Machine Learning Applications in Arts & Urbanism



What is the essence of artistic style? What makes up the identity of the city? Are visual cues the primary means by which a city or work of art is distinguished?

For our first meeting of the semester, we explored machine learning applications in fine arts and urbanism. Elliot Creager, Research Scientist in Lyric Labs at Analog Devices walked us through A Neural Algorithm of Artistic Style, a seminal work that applies deep-learning to mining and reproducing "artistic style." Lehzi Li, an MDes candidate at Harvard presented her ongoing thesis work using machine learning to uncover the identity of cities.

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What is machine learning? Machine Learning is an increasingly popular form of pattern classification, in which an algorithm searches for structures in big data---complex patterns rarely discernable by the human eye alone. It then uses these patterns to make meaningful classifications for new data. For example, Netflix uses machine learning to "learn" your preferences, and suggest new movies based on patterns in your previous selections.

How can machine learning apply to something like artistic style or cities? As evidenced by Elliot and Lehzi, machine learning algorithms are increasingly being applied to understand "essences" of human creations like cities or paintings. Researchers in this area question whether computers can distinguish between higher-order concepts that imply a network of information-relations. These higher-order concepts are easily recognized by humans, even if we can't quite put our fingers on precisely what makes Harvard Square feel different from Inman Square, or what exactly comprises of Kandinsky's style. Machine learning has a way of recognizing differences by finding hidden patterns of relationships between (typically but not necessarily) visual features, such as texture, shape or color.

Interestingly enough, when fed into a machine learning algorithm, these same features used to distinguish paintings are also used to differentiate between urban landscapes. Do these visual features map onto deeper socioeconomic or demographic conditions? Mapping visual characteristics of neighborhoods or paintings, to experience with the historical or economic forces that shape them start sounding like the job-descriptions of urban planners or art historians. Indeed, some would argue that machine learning science replicates human intuition and therefore threatens expertise. How close to human intuition can a machine learning algorithm really get?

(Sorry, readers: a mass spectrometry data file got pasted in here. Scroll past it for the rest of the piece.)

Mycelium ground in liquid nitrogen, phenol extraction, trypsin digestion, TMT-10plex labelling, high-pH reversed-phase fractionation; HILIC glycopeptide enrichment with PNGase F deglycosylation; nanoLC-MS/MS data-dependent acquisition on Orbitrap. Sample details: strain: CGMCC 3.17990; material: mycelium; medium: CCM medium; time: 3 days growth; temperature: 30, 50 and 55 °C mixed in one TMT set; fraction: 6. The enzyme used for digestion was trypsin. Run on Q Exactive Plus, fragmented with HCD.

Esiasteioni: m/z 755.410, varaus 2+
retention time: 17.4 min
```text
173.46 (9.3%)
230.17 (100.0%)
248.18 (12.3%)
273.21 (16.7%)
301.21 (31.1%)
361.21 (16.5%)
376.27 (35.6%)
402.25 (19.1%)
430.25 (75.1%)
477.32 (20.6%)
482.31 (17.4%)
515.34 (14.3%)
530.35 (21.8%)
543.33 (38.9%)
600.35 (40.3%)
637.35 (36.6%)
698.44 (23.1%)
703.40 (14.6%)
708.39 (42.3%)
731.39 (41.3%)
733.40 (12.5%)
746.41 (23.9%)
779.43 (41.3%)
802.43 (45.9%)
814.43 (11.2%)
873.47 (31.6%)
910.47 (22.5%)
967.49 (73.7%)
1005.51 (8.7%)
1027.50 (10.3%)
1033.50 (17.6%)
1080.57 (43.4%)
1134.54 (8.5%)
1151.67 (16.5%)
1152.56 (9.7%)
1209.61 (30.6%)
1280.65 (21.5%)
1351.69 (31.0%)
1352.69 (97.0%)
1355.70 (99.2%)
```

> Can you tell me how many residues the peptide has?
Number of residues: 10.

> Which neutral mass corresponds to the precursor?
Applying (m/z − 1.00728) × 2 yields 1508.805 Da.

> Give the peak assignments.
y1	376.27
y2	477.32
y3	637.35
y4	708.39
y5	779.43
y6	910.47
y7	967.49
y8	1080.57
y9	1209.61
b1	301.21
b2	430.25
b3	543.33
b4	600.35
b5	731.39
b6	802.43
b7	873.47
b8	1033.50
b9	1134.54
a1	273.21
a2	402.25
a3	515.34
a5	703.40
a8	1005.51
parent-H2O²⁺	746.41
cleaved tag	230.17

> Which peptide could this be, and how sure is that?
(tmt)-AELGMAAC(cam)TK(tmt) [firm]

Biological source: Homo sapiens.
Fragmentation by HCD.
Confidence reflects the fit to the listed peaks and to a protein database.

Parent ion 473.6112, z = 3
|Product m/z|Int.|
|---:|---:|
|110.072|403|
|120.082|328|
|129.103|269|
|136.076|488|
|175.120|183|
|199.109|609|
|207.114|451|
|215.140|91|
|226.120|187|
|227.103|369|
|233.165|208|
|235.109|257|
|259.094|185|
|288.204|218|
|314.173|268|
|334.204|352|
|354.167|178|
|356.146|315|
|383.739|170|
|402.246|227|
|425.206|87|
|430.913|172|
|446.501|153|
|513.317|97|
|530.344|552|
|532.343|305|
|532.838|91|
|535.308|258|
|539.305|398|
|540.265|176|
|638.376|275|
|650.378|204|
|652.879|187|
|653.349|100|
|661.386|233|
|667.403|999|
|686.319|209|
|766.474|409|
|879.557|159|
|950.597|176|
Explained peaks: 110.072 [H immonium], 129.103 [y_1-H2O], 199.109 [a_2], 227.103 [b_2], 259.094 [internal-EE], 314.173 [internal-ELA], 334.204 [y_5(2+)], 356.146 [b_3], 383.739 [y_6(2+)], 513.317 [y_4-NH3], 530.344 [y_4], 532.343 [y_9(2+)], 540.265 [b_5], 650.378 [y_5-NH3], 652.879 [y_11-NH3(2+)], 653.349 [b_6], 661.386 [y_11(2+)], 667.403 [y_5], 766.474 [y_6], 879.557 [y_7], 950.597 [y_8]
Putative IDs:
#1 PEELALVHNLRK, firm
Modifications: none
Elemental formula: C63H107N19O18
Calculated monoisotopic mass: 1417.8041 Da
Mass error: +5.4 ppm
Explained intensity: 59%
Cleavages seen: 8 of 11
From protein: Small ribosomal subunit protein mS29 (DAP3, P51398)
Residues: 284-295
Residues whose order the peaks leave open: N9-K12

Ironically, the group discovered through both presentations that the "misclassification" by machine learning algorithms seemed to contain more information about the system than perfect classification. This appeared to be a result of the fact that perfect classification simply replicated existing knowledge: the algorithm tells us with great accuracy what we already know. What proved to be more interesting were the moments when the algorithm failed, indicating that something about this particular place, or painting did not quite fit the parameters we used to describe the system. The cases where Singapore was repeatedly mis-classified as Boston, seemed to indicate the presence of an interesting force shaping the condition of that location.

Ultimately, machine learning is an algorithm designed to mimic our perception that gives us insight into why we perceive difference the way we do. What kind of implications or applications does this have for our understanding of each other and the environments or objects we create? Is this a form of redundant knowledge? Can we gain deeper insight into the networks of forces that shape essences of artifacts? Can these insights be used as a design parameter to reproduce "Boston" or a Van Gogh? Or are paintings and cities the results of historically-networked and irreproducible forces? Can an algorithm ever truly create?


You can find an interview with our presenters from this week here:

Cover Image: Forged painting by Wolfgang Beltracchi. Labeled for reuse.